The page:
Latin America & Caribbean

Amazon indigenous land loss threatens climate, says study

Munduruku boy prepares for protest November 26, 2014 near Sao Luiz do Tapajos, Para State, Brazil Image copyright Getty Images
Image caption Brazil's Munduruku tribe is protesting against plans to construct a hydroelectric dam on the Tapajos River

Scientists say destroying indigenous areas of the Amazon rainforest will have an irreversible impact on the atmosphere of the planet.

A new study said indigenous lands were "protected natural areas" accounting for 55% of the carbon stored in the Amazon basin.

It said this land was at risk because governments had failed to recognise or enforce indigenous land rights.

The report was released on the first day of UN climate talks in Peru.

The study said nearly 20% of the Amazon forests are at risk from logging, mining, agriculture and infrastructure projects.

"If all the current plans for economic development in the Amazon are actually implemented, the region would become a giant savannah, with islands of forest," said Beto Ricardo of Brazil's Socio-Environmental Institute, one of the study participants.

"We have never been under so much pressure," said Edwin Vasquez, co-author of the study and head of the Indigenous Coordinating Body of the Amazon Basin.


The authors concluded that maintaining the stability of the global atmosphere would depend on whether governments chose to adopt policies that would ensure preservation of indigenous lands and protected areas.

Peru is more than 60% rainforest.

In the south-eastern region of Madre de Dios, in the past decade alone, mining has stripped 595 sq kilometres (230 sq miles) of forest and poisoned the rivers.

Most of the destruction is done by illegal miners from outside the region, though thousands have left in recent months because of a government crackdown.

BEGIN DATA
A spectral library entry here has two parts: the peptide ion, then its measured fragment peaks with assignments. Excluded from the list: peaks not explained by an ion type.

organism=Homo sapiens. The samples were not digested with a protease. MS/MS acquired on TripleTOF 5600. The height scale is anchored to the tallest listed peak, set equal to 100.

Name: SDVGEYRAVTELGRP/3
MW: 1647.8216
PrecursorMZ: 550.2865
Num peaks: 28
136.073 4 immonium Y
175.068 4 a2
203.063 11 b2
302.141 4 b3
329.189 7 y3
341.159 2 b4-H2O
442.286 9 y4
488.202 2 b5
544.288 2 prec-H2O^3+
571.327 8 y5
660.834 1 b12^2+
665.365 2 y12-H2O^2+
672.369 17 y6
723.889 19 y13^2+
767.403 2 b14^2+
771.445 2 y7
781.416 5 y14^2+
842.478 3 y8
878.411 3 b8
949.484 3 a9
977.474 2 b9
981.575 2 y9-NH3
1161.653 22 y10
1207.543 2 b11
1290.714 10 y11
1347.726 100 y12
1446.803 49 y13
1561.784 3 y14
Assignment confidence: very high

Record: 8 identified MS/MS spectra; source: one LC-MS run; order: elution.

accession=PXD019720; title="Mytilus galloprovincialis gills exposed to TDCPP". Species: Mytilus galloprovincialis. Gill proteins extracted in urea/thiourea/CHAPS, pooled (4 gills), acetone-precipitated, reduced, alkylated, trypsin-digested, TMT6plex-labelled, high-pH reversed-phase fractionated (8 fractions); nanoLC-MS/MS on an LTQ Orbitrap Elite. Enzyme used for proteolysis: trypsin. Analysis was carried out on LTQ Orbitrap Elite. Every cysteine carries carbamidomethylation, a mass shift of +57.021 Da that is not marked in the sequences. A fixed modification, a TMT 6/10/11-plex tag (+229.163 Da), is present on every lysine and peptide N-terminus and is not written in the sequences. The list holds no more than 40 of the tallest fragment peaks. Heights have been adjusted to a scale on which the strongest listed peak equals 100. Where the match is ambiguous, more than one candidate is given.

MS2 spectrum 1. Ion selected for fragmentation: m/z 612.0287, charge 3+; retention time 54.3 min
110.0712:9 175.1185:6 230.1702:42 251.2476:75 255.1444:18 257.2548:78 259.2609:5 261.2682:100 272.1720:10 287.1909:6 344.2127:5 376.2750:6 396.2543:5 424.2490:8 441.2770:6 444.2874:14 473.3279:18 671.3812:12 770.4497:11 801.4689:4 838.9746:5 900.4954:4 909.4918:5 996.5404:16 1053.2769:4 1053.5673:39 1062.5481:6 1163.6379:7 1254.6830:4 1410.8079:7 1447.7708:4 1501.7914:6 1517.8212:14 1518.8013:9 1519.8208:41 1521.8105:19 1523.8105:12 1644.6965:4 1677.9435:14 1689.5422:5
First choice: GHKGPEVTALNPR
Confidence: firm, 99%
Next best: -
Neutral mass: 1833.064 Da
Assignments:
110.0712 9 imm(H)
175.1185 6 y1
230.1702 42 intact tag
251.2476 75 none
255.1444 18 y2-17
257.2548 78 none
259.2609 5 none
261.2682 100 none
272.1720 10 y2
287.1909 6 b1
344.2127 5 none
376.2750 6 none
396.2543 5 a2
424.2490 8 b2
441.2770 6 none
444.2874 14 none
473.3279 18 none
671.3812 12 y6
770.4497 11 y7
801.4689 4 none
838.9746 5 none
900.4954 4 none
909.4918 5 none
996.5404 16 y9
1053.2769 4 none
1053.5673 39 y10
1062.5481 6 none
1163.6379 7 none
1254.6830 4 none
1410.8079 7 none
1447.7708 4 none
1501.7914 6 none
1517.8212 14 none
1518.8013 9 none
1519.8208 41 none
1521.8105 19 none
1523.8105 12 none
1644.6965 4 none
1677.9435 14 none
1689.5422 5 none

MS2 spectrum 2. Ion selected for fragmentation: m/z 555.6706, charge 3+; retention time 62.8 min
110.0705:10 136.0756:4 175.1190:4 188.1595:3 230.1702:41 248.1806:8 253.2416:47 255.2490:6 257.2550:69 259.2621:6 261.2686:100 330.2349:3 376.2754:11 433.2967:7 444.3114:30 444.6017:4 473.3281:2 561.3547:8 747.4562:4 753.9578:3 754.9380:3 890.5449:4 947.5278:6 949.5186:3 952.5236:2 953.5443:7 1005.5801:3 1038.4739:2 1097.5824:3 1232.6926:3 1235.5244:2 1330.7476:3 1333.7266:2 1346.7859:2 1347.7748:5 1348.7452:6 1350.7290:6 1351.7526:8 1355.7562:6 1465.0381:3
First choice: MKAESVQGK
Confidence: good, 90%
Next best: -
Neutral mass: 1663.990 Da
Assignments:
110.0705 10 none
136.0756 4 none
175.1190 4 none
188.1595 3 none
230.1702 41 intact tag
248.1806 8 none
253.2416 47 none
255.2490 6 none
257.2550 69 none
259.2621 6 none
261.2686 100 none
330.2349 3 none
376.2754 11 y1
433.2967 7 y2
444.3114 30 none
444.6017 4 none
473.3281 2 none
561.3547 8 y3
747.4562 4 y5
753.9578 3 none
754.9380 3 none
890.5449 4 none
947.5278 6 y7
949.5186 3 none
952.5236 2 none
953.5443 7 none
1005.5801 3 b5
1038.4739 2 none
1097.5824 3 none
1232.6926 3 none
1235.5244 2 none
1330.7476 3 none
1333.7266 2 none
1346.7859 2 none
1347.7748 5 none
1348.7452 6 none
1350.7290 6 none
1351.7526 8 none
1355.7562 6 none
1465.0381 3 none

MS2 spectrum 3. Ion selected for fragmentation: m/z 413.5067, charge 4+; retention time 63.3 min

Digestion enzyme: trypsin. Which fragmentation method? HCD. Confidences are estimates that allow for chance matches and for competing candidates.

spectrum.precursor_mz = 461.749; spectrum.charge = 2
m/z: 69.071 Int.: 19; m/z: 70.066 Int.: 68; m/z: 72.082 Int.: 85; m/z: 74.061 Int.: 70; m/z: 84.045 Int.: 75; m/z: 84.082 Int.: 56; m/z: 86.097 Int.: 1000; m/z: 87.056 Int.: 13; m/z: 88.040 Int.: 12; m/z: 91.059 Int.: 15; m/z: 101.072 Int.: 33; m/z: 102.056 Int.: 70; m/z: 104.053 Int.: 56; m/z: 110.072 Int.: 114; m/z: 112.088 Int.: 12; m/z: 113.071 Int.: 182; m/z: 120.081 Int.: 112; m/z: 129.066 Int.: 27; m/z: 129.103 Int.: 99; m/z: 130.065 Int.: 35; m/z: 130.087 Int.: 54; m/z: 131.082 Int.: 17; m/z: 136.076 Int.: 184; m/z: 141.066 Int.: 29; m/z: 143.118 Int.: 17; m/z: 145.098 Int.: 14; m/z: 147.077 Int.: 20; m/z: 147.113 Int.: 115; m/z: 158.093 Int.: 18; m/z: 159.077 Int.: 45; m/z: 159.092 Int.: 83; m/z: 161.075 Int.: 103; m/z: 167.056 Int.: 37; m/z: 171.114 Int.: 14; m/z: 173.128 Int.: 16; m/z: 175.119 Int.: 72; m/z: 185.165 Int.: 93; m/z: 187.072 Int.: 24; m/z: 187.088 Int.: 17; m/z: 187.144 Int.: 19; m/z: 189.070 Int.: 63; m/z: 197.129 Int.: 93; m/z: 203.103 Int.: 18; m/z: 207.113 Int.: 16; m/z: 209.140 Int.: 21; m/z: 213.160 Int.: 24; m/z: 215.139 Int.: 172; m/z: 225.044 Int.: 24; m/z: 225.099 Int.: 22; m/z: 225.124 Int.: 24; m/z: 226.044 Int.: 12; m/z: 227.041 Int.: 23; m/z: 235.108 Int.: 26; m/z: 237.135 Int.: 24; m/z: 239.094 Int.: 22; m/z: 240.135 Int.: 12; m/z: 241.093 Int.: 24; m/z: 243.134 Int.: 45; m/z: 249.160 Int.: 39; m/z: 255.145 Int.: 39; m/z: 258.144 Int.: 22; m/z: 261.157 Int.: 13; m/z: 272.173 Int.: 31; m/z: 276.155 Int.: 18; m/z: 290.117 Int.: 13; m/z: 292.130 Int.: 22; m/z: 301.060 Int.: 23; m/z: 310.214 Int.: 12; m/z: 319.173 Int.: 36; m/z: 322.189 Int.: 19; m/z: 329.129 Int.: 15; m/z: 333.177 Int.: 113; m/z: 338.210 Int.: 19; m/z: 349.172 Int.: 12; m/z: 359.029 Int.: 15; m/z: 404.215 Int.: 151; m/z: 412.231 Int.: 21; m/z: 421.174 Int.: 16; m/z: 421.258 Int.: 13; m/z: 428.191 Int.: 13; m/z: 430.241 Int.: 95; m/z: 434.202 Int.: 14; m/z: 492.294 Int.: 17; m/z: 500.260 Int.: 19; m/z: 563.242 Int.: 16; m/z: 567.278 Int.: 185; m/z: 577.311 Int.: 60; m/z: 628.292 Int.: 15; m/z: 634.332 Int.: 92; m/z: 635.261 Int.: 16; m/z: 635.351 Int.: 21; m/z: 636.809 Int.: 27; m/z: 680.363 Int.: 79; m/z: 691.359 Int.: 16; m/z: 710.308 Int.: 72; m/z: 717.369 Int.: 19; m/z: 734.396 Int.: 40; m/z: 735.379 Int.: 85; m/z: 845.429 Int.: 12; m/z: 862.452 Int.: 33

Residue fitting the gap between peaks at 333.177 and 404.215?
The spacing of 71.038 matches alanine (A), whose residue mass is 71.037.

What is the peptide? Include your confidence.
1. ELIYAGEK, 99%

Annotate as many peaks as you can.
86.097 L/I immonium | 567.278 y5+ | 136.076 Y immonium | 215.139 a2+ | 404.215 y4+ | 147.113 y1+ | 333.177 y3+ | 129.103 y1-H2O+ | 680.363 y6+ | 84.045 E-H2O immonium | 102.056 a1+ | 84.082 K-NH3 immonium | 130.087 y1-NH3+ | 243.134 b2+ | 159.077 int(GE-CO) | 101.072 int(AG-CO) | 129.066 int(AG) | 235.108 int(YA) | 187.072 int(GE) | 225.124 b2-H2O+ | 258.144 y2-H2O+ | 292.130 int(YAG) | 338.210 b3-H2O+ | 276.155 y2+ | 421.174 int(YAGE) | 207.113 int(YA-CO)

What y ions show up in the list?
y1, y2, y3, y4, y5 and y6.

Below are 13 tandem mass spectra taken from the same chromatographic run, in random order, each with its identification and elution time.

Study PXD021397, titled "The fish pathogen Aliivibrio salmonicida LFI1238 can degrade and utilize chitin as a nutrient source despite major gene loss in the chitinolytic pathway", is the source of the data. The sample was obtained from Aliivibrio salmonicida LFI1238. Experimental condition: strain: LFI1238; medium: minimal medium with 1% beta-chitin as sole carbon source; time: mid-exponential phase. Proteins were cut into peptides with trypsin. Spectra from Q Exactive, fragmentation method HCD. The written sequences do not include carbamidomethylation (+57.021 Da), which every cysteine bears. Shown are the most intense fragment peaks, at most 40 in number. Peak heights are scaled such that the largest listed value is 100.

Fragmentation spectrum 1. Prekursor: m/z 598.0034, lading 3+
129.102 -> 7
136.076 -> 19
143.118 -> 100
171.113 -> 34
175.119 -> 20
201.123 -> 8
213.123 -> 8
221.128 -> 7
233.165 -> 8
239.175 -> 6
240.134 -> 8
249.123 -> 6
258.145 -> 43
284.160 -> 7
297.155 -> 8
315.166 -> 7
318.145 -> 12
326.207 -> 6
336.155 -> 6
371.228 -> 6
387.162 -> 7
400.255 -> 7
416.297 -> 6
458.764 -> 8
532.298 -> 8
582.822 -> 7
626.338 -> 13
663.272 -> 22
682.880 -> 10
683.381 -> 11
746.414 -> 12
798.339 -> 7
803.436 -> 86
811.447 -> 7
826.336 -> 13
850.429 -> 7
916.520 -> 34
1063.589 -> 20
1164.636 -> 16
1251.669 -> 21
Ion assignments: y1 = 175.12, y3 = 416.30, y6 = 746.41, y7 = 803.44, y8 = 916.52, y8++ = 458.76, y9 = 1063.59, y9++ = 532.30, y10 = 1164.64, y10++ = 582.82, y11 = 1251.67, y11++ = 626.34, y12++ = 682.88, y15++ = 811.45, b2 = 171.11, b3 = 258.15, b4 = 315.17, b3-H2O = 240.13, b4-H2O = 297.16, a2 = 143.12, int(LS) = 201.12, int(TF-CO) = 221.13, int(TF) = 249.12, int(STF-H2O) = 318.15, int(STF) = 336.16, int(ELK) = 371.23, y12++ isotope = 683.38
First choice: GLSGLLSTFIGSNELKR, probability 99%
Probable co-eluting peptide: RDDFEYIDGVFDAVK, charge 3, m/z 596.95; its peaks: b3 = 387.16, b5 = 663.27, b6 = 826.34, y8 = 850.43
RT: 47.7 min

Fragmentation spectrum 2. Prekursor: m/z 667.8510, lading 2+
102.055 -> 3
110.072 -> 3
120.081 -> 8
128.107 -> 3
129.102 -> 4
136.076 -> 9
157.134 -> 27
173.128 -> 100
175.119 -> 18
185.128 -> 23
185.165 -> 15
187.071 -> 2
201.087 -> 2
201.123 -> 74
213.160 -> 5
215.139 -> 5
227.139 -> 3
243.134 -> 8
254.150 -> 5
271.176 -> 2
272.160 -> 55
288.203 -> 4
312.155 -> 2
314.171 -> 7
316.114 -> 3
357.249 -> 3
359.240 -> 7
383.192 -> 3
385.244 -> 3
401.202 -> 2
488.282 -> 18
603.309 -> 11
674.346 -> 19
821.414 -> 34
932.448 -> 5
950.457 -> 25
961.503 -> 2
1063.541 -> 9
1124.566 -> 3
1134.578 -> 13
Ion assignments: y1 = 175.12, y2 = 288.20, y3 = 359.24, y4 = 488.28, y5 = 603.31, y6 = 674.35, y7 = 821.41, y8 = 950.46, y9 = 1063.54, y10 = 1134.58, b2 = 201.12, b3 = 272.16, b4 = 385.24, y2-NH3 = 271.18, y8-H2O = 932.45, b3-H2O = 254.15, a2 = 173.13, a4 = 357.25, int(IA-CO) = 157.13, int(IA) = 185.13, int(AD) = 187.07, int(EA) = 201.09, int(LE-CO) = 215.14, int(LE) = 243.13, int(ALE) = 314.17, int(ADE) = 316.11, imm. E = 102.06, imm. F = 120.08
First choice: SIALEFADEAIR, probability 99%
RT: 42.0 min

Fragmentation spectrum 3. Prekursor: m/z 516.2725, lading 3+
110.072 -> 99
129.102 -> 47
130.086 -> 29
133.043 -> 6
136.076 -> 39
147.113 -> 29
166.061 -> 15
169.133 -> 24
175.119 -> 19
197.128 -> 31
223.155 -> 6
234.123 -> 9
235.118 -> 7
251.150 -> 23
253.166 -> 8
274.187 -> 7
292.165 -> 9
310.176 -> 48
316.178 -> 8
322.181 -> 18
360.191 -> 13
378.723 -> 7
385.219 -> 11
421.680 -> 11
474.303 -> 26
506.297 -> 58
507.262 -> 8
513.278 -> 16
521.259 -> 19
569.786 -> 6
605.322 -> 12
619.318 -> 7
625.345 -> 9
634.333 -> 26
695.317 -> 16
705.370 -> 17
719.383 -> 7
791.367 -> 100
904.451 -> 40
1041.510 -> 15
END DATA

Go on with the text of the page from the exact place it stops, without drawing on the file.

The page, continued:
Image copyright AP
Image caption In Madre de Dios, excavations to reach alluvial gold have left holes that could swallow a half-dozen buses and contaminated rivers with tens of tons of mercury.
Image copyright AP
Image caption A government crackdown in the Madre de Dios region put out of commission mining machinery in some areas, leaving the environmental devastation behind.
Image copyright AP
Image caption Miners live under canvas in the midst of the devastation they have caused. Illegal mining is the second biggest cause of deforestation in Peru after logging for agriculture says the government.

Indigenous rights have been in the spotlight as Peru hosts the UN climate talks which aims to negotiated a framework for a deal to cut global carbon emissions to be ratified in 2015.

An estimated 333,000 indigenous people live in the Peruvian Amazon and have grown increasingly vocal in their condemnation of logging, mining, and other encroachments on their land.

In September, four leaders from the Ashaninka people were killed while campaigning against deforestation and for land rights.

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